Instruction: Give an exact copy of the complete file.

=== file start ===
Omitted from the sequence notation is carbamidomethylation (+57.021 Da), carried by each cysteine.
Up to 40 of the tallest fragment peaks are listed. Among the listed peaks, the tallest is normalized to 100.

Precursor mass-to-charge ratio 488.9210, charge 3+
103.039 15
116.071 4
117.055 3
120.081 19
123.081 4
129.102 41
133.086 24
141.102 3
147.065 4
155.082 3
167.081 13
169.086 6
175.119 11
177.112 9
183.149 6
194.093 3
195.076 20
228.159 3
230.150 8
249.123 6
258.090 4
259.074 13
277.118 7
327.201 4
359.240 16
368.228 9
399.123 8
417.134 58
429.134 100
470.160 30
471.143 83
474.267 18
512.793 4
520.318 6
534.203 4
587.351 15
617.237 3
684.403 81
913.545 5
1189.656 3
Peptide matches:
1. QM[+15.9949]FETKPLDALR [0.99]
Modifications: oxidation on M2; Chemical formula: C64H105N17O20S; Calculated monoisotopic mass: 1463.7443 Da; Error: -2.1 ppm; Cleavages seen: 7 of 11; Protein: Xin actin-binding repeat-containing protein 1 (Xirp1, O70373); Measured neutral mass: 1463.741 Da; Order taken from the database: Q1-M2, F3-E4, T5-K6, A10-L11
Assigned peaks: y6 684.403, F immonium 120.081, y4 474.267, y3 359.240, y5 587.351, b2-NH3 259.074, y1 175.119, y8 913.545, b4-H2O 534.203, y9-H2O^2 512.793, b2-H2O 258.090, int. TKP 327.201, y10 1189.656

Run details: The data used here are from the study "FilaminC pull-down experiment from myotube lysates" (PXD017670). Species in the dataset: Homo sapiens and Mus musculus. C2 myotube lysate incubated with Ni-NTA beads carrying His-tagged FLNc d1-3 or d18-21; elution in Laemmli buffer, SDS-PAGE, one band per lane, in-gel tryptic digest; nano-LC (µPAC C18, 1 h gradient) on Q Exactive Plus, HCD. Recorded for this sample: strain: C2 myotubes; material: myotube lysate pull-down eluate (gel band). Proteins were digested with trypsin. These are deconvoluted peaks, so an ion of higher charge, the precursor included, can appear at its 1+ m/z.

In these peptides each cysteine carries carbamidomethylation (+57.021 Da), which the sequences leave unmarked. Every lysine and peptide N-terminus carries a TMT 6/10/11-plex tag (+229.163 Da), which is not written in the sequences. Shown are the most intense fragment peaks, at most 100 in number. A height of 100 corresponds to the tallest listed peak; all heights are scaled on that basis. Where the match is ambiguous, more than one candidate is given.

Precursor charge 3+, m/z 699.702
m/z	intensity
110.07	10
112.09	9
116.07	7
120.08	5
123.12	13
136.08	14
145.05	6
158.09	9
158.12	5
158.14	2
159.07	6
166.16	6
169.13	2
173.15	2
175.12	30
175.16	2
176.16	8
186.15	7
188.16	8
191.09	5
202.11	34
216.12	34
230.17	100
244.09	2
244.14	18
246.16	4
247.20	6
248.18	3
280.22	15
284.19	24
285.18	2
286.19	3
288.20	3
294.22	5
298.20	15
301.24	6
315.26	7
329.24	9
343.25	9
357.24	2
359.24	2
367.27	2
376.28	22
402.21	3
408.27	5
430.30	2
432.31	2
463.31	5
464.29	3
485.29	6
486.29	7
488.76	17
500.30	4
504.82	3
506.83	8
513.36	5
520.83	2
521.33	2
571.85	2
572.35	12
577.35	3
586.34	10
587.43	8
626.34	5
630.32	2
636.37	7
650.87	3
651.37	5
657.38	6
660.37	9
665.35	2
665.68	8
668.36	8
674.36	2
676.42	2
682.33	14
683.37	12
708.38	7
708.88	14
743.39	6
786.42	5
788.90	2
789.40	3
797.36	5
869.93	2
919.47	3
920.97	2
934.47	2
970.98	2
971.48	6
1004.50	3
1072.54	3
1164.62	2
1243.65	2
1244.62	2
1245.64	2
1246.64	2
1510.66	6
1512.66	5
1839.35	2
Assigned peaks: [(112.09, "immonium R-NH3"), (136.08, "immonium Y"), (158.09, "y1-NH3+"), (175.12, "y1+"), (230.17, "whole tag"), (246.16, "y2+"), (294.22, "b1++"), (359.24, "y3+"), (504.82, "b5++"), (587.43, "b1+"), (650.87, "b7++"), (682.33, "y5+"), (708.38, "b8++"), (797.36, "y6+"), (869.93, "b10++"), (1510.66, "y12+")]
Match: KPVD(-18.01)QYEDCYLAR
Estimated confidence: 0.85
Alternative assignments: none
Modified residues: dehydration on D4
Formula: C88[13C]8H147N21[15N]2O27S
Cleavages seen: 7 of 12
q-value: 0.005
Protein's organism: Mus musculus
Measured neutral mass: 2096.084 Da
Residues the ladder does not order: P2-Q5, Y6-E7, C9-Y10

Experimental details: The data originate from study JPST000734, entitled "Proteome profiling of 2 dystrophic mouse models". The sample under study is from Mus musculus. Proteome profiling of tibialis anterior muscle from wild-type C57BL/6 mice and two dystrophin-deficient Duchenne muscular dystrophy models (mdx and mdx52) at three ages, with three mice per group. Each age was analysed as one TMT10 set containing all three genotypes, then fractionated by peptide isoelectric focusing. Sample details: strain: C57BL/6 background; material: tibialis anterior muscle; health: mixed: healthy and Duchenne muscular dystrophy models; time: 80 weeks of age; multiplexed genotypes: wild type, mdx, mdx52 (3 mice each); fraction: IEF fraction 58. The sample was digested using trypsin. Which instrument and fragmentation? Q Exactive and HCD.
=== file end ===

Omitted from the sequence notation is carbamidomethylation (+57.021 Da), carried by each cysteine.
Up to 40 of the tallest fragment peaks are listed. Among the listed peaks, the tallest is normalized to 100.

Precursor mass-to-charge ratio 488.9210, charge 3+
103.039 15
116.071 4
117.055 3
120.081 19
123.081 4
129.102 41
133.086 24
141.102 3
147.065 4
155.082 3
167.081 13
169.086 6
175.119 11
177.112 9
183.149 6
194.093 3
195.076 20
228.159 3
230.150 8
249.123 6
258.090 4
259.074 13
277.118 7
327.201 4
359.240 16
368.228 9
399.123 8
417.134 58
429.134 100
470.160 30
471.143 83
474.267 18
512.793 4
520.318 6
534.203 4
587.351 15
617.237 3
684.403 81
913.545 5
1189.656 3
Peptide matches:
1. QM[+15.9949]FETKPLDALR [0.99]
Modifications: oxidation on M2; Chemical formula: C64H105N17O20S; Calculated monoisotopic mass: 1463.7443 Da; Error: -2.1 ppm; Cleavages seen: 7 of 11; Protein: Xin actin-binding repeat-containing protein 1 (Xirp1, O70373); Measured neutral mass: 1463.741 Da; Order taken from the database: Q1-M2, F3-E4, T5-K6, A10-L11
Assigned peaks: y6 684.403, F immonium 120.081, y4 474.267, y3 359.240, y5 587.351, b2-NH3 259.074, y1 175.119, y8 913.545, b4-H2O 534.203, y9-H2O^2 512.793, b2-H2O 258.090, int. TKP 327.201, y10 1189.656

Run details: The data used here are from the study "FilaminC pull-down experiment from myotube lysates" (PXD017670). Species in the dataset: Homo sapiens and Mus musculus. C2 myotube lysate incubated with Ni-NTA beads carrying His-tagged FLNc d1-3 or d18-21; elution in Laemmli buffer, SDS-PAGE, one band per lane, in-gel tryptic digest; nano-LC (µPAC C18, 1 h gradient) on Q Exactive Plus, HCD. Recorded for this sample: strain: C2 myotubes; material: myotube lysate pull-down eluate (gel band). Proteins were digested with trypsin. These are deconvoluted peaks, so an ion of higher charge, the precursor included, can appear at its 1+ m/z.

In these peptides each cysteine carries carbamidomethylation (+57.021 Da), which the sequences leave unmarked. Every lysine and peptide N-terminus carries a TMT 6/10/11-plex tag (+229.163 Da), which is not written in the sequences. Shown are the most intense fragment peaks, at most 100 in number. A height of 100 corresponds to the tallest listed peak; all heights are scaled on that basis. Where the match is ambiguous, more than one candidate is given.

Precursor charge 3+, m/z 699.702
m/z	intensity
110.07	10
112.09	9
116.07	7
120.08	5
123.12	13
136.08	14
145.05	6
158.09	9
158.12	5
158.14	2
159.07	6
166.16	6
169.13	2
173.15	2
175.12	30
175.16	2
176.16	8
186.15	7
188.16	8
191.09	5
202.11	34
216.12	34
230.17	100
244.09	2
244.14	18
246.16	4
247.20	6
248.18	3
280.22	15
284.19	24
285.18	2
286.19	3
288.20	3
294.22	5
298.20	15
301.24	6
315.26	7
329.24	9
343.25	9
357.24	2
359.24	2
367.27	2
376.28	22
402.21	3
408.27	5
430.30	2
432.31	2
463.31	5
464.29	3
485.29	6
486.29	7
488.76	17
500.30	4
504.82	3
506.83	8
513.36	5
520.83	2
521.33	2
571.85	2
572.35	12
577.35	3
586.34	10
587.43	8
626.34	5
630.32	2
636.37	7
650.87	3
651.37	5
657.38	6
660.37	9
665.35	2
665.68	8
668.36	8
674.36	2
676.42	2
682.33	14
683.37	12
708.38	7
708.88	14
743.39	6
786.42	5
788.90	2
789.40	3
797.36	5
869.93	2
919.47	3
920.97	2
934.47	2
970.98	2
971.48	6
1004.50	3
1072.54	3
1164.62	2
1243.65	2
1244.62	2
1245.64	2
1246.64	2
1510.66	6
1512.66	5
1839.35	2
Assigned peaks: [(112.09, "immonium R-NH3"), (136.08, "immonium Y"), (158.09, "y1-NH3+"), (175.12, "y1+"), (230.17, "whole tag"), (246.16, "y2+"), (294.22, "b1++"), (359.24, "y3+"), (504.82, "b5++"), (587.43, "b1+"), (650.87, "b7++"), (682.33, "y5+"), (708.38, "b8++"), (797.36, "y6+"), (869.93, "b10++"), (1510.66, "y12+")]
Match: KPVD(-18.01)QYEDCYLAR
Estimated confidence: 0.85
Alternative assignments: none
Modified residues: dehydration on D4
Formula: C88[13C]8H147N21[15N]2O27S
Cleavages seen: 7 of 12
q-value: 0.005
Protein's organism: Mus musculus
Measured neutral mass: 2096.084 Da
Residues the ladder does not order: P2-Q5, Y6-E7, C9-Y10

Experimental details: The data originate from study JPST000734, entitled "Proteome profiling of 2 dystrophic mouse models". The sample under study is from Mus musculus. Proteome profiling of tibialis anterior muscle from wild-type C57BL/6 mice and two dystrophin-deficient Duchenne muscular dystrophy models (mdx and mdx52) at three ages, with three mice per group. Each age was analysed as one TMT10 set containing all three genotypes, then fractionated by peptide isoelectric focusing. Sample details: strain: C57BL/6 background; material: tibialis anterior muscle; health: mixed: healthy and Duchenne muscular dystrophy models; time: 80 weeks of age; multiplexed genotypes: wild type, mdx, mdx52 (3 mice each); fraction: IEF fraction 58. The sample was digested using trypsin. Which instrument and fragmentation? Q Exactive and HCD.